Hepatocyte paraffin 1 is an antibody to carbamoyl phosphate synthetase 1, a urea cycle enzyme of mitochondria, predominantly expressed in liver and also in other organs (12). It usually shows a strong, granular, cytoplasmic immunoreactivity in normal liver, hepatoblastoma, and HCC cells. HepPar-1 has 70–84% overall sensitivity for the diagnosis of HCC, a value rising to 90% in G1 HCC; this value, however, may decrease to 20% in G3 HCC (13, 14). In addition, despite a reported overall specificity of 84%, low rates of weak positive staining have been described in gastric, lung, small intestinal, colonic, and pancreatic adenocarcinoma, as well as in melanoma, cholangiocarcinoma, ovarian, and neuroendocrine carcinoma; finally, HepPar-1 marks all tumors with hepatoid features (15). Taking into consideration all these caveats, HepPar-1, if used alone, plays a minor role in histotyping a poorly differentiated carcinoma presenting in the liver. Only cases showing strong and diffuse staining can be considered as bona fide HCC (14). By contrast, a faint positive staining, rather than helpful may, paradoxically, be an element of confusion supporting a diagnosis of HCC, which the use of a larger panel would have rule out.
Arginase isoforms 1 and 2 are involved in the hydrolysis of arginine to ornithine and urea in the urea cycle. The isoform 1 is highly expressed in the liver, while isoform 2 is expressed in the kidney and in a lesser extent in the liver. Arginase-1 is expressed at cytoplasmic and/or nuclear level. The overall sensitivity of arginase-1 in the diagnosis of HCC ranges between 84 and 96% (13, 14); in addition, even if the expression decreases as HCC grade increases, in G3 HCC sensitivity still remains between 44 and 89%, with a reported value of 54% in cases showing strong and diffuse positivity (14). The expression of arginase-1 has been reported in few cases of colon, gastric, lung, and pancreatic cancers, with a specificity for the diagnosis of HCC of 96% (13). Accordingly, the histotyping of poorly differentiated lesions of the liver may benefit of the use of arginase-1, even as single marker.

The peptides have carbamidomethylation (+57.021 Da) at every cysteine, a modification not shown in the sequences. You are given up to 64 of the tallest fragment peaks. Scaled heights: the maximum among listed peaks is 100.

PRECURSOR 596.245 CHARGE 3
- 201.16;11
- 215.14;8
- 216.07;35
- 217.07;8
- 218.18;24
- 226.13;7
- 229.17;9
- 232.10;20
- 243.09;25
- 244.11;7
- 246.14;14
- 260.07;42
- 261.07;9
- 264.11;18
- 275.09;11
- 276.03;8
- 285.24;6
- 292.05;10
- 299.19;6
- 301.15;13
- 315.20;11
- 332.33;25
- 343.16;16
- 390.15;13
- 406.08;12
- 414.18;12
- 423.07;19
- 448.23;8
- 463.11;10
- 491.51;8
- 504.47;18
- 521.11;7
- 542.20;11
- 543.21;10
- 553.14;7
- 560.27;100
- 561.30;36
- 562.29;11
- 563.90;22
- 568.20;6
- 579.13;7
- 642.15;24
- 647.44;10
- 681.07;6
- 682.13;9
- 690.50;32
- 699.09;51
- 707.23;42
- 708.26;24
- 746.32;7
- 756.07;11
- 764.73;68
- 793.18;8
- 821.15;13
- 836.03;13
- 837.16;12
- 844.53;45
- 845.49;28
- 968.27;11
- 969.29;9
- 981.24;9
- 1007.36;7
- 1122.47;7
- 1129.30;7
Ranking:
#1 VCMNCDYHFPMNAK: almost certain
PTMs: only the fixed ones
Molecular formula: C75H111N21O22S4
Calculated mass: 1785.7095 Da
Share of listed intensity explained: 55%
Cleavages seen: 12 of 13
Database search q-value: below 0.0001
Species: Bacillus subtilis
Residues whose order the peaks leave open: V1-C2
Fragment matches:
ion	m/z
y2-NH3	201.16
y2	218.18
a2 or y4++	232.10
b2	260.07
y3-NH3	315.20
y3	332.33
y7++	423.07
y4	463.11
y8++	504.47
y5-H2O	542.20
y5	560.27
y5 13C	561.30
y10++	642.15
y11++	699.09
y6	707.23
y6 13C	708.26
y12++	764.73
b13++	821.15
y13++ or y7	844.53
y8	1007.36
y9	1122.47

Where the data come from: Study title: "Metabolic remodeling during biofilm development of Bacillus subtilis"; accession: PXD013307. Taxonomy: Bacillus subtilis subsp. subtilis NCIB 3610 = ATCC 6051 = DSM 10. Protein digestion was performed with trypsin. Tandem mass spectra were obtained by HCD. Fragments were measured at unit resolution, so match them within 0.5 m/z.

Polyclonal carcinoembryonic antigen stains a biliary glycoprotein similar to CEA expressed by the bile canaliculi and ducts. pCEA shows a peculiar pattern of staining in normal hepatocytes represented by a faint, spider-like, reaction in the canalicular pole of the hepatocyte; this so-called “canalicular pattern” is extremely characteristic and highly specific for HCC. Only few cells of HCC, in rare cases, may show a cytoplasmic staining; this latter, by contrast, is typical of metastatic adenocarcinoma and iCC.
CD10 is a membrane metalloendopeptidase, which cuts the amino group of hydrophopic residues. It is normally expressed in cytoplasm/membrane of many adenocarcinomas, while in normal hepatocytes and HCC, it shows the same “canalicular pattern” observed with pCEA. Despite an almost 100% specificity, the “canalicular pattern” is affected by a low sensitivity for both pCEA (45–81%) and CD10 (50–74%); interestingly enough, these values rise up to 78 and 67%, respectively, in G3 HCC.